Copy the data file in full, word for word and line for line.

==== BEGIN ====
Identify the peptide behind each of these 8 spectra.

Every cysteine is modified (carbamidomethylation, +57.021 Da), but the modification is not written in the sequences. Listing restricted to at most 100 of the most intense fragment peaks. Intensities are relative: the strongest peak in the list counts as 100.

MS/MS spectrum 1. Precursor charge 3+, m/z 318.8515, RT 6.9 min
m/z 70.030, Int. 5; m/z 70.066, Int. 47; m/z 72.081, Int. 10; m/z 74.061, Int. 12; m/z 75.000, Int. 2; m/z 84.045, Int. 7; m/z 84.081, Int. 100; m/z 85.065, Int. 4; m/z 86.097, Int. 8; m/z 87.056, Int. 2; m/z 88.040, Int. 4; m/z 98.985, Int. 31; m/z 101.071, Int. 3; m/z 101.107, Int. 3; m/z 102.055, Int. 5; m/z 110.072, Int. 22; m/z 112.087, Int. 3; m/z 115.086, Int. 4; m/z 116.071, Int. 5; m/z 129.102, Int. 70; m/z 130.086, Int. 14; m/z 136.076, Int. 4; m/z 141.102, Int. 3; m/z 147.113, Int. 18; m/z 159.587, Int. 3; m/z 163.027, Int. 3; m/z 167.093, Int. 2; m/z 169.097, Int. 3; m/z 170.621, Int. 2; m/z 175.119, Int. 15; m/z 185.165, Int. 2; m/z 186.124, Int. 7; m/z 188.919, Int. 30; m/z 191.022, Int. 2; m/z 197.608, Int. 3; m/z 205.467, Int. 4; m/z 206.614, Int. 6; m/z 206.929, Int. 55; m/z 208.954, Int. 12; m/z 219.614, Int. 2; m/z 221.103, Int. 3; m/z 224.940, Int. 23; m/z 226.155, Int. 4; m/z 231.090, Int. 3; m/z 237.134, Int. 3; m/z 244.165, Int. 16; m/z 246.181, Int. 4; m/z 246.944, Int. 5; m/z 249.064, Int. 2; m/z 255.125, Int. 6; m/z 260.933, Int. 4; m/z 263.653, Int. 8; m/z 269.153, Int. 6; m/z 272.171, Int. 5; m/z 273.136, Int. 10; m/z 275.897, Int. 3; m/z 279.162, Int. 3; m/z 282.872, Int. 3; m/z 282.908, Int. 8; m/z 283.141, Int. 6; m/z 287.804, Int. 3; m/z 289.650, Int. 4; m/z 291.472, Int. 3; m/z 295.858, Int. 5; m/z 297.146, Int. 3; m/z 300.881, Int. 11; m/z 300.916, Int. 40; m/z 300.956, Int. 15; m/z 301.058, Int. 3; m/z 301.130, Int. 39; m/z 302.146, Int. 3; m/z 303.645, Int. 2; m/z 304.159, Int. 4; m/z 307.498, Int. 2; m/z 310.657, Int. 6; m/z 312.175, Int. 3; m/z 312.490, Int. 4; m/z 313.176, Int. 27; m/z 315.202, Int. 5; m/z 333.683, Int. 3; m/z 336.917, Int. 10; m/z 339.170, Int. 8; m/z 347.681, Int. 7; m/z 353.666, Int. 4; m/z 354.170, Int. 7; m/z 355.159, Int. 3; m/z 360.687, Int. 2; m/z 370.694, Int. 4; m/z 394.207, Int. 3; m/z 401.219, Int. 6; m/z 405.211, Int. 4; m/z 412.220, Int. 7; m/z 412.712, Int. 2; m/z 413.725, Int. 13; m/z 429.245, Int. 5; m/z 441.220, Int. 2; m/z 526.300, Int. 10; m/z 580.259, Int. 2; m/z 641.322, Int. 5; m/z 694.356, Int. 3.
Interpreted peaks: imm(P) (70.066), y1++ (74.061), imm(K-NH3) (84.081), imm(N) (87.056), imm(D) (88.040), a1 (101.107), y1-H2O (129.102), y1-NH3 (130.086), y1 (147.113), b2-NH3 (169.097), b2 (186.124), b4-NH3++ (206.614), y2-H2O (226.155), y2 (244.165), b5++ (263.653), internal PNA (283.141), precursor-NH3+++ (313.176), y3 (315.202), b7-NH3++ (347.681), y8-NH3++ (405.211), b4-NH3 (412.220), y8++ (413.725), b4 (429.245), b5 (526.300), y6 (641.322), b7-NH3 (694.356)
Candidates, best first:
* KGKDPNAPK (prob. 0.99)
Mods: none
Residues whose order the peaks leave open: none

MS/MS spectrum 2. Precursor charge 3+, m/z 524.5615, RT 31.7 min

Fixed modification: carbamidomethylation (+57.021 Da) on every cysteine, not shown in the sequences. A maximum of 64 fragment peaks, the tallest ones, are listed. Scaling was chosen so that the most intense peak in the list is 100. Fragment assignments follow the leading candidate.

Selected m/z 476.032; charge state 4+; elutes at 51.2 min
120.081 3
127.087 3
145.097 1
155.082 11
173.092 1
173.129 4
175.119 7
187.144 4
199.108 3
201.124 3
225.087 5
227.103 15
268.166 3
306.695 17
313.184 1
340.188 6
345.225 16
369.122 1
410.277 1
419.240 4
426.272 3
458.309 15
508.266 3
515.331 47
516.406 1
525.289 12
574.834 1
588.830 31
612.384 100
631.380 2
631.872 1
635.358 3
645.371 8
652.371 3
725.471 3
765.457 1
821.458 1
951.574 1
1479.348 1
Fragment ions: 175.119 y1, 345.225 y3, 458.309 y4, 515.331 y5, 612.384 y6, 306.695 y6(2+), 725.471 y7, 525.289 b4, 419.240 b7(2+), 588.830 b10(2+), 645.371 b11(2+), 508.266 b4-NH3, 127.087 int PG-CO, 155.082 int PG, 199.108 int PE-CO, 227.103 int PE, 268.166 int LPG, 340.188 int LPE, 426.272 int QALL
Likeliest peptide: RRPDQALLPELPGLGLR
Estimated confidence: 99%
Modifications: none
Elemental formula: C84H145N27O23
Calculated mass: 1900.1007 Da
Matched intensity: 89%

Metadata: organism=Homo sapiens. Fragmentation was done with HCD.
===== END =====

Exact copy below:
Identify the peptide behind each of these 8 spectra.

Every cysteine is modified (carbamidomethylation, +57.021 Da), but the modification is not written in the sequences. Listing restricted to at most 100 of the most intense fragment peaks. Intensities are relative: the strongest peak in the list counts as 100.

MS/MS spectrum 1. Precursor charge 3+, m/z 318.8515, RT 6.9 min
m/z 70.030, Int. 5; m/z 70.066, Int. 47; m/z 72.081, Int. 10; m/z 74.061, Int. 12; m/z 75.000, Int. 2; m/z 84.045, Int. 7; m/z 84.081, Int. 100; m/z 85.065, Int. 4; m/z 86.097, Int. 8; m/z 87.056, Int. 2; m/z 88.040, Int. 4; m/z 98.985, Int. 31; m/z 101.071, Int. 3; m/z 101.107, Int. 3; m/z 102.055, Int. 5; m/z 110.072, Int. 22; m/z 112.087, Int. 3; m/z 115.086, Int. 4; m/z 116.071, Int. 5; m/z 129.102, Int. 70; m/z 130.086, Int. 14; m/z 136.076, Int. 4; m/z 141.102, Int. 3; m/z 147.113, Int. 18; m/z 159.587, Int. 3; m/z 163.027, Int. 3; m/z 167.093, Int. 2; m/z 169.097, Int. 3; m/z 170.621, Int. 2; m/z 175.119, Int. 15; m/z 185.165, Int. 2; m/z 186.124, Int. 7; m/z 188.919, Int. 30; m/z 191.022, Int. 2; m/z 197.608, Int. 3; m/z 205.467, Int. 4; m/z 206.614, Int. 6; m/z 206.929, Int. 55; m/z 208.954, Int. 12; m/z 219.614, Int. 2; m/z 221.103, Int. 3; m/z 224.940, Int. 23; m/z 226.155, Int. 4; m/z 231.090, Int. 3; m/z 237.134, Int. 3; m/z 244.165, Int. 16; m/z 246.181, Int. 4; m/z 246.944, Int. 5; m/z 249.064, Int. 2; m/z 255.125, Int. 6; m/z 260.933, Int. 4; m/z 263.653, Int. 8; m/z 269.153, Int. 6; m/z 272.171, Int. 5; m/z 273.136, Int. 10; m/z 275.897, Int. 3; m/z 279.162, Int. 3; m/z 282.872, Int. 3; m/z 282.908, Int. 8; m/z 283.141, Int. 6; m/z 287.804, Int. 3; m/z 289.650, Int. 4; m/z 291.472, Int. 3; m/z 295.858, Int. 5; m/z 297.146, Int. 3; m/z 300.881, Int. 11; m/z 300.916, Int. 40; m/z 300.956, Int. 15; m/z 301.058, Int. 3; m/z 301.130, Int. 39; m/z 302.146, Int. 3; m/z 303.645, Int. 2; m/z 304.159, Int. 4; m/z 307.498, Int. 2; m/z 310.657, Int. 6; m/z 312.175, Int. 3; m/z 312.490, Int. 4; m/z 313.176, Int. 27; m/z 315.202, Int. 5; m/z 333.683, Int. 3; m/z 336.917, Int. 10; m/z 339.170, Int. 8; m/z 347.681, Int. 7; m/z 353.666, Int. 4; m/z 354.170, Int. 7; m/z 355.159, Int. 3; m/z 360.687, Int. 2; m/z 370.694, Int. 4; m/z 394.207, Int. 3; m/z 401.219, Int. 6; m/z 405.211, Int. 4; m/z 412.220, Int. 7; m/z 412.712, Int. 2; m/z 413.725, Int. 13; m/z 429.245, Int. 5; m/z 441.220, Int. 2; m/z 526.300, Int. 10; m/z 580.259, Int. 2; m/z 641.322, Int. 5; m/z 694.356, Int. 3.
Interpreted peaks: imm(P) (70.066), y1++ (74.061), imm(K-NH3) (84.081), imm(N) (87.056), imm(D) (88.040), a1 (101.107), y1-H2O (129.102), y1-NH3 (130.086), y1 (147.113), b2-NH3 (169.097), b2 (186.124), b4-NH3++ (206.614), y2-H2O (226.155), y2 (244.165), b5++ (263.653), internal PNA (283.141), precursor-NH3+++ (313.176), y3 (315.202), b7-NH3++ (347.681), y8-NH3++ (405.211), b4-NH3 (412.220), y8++ (413.725), b4 (429.245), b5 (526.300), y6 (641.322), b7-NH3 (694.356)
Candidates, best first:
* KGKDPNAPK (prob. 0.99)
Mods: none
Residues whose order the peaks leave open: none

MS/MS spectrum 2. Precursor charge 3+, m/z 524.5615, RT 31.7 min

Fixed modification: carbamidomethylation (+57.021 Da) on every cysteine, not shown in the sequences. A maximum of 64 fragment peaks, the tallest ones, are listed. Scaling was chosen so that the most intense peak in the list is 100. Fragment assignments follow the leading candidate.

Selected m/z 476.032; charge state 4+; elutes at 51.2 min
120.081 3
127.087 3
145.097 1
155.082 11
173.092 1
173.129 4
175.119 7
187.144 4
199.108 3
201.124 3
225.087 5
227.103 15
268.166 3
306.695 17
313.184 1
340.188 6
345.225 16
369.122 1
410.277 1
419.240 4
426.272 3
458.309 15
508.266 3
515.331 47
516.406 1
525.289 12
574.834 1
588.830 31
612.384 100
631.380 2
631.872 1
635.358 3
645.371 8
652.371 3
725.471 3
765.457 1
821.458 1
951.574 1
1479.348 1
Fragment ions: 175.119 y1, 345.225 y3, 458.309 y4, 515.331 y5, 612.384 y6, 306.695 y6(2+), 725.471 y7, 525.289 b4, 419.240 b7(2+), 588.830 b10(2+), 645.371 b11(2+), 508.266 b4-NH3, 127.087 int PG-CO, 155.082 int PG, 199.108 int PE-CO, 227.103 int PE, 268.166 int LPG, 340.188 int LPE, 426.272 int QALL
Likeliest peptide: RRPDQALLPELPGLGLR
Estimated confidence: 99%
Modifications: none
Elemental formula: C84H145N27O23
Calculated mass: 1900.1007 Da
Matched intensity: 89%

Metadata: organism=Homo sapiens. Fragmentation was done with HCD.